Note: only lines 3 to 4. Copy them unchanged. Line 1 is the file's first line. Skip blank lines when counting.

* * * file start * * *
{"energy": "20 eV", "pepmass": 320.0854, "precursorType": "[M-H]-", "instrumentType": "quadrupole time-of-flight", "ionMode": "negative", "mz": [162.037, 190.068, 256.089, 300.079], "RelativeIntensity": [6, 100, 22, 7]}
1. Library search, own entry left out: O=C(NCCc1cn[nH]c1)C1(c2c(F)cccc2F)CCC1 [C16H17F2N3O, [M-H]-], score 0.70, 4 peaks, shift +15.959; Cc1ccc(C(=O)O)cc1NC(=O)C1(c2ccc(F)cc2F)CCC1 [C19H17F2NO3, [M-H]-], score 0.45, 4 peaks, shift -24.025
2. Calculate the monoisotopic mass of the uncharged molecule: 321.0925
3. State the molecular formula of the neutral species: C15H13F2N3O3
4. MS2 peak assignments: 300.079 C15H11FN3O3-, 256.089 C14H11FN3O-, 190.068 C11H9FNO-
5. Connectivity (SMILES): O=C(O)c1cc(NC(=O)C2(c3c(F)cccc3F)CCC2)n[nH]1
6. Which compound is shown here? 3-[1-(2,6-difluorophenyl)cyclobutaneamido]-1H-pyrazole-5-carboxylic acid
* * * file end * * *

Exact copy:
2. Calculate the monoisotopic mass of the uncharged molecule: 321.0925
3. State the molecular formula of the neutral species: C15H13F2N3O3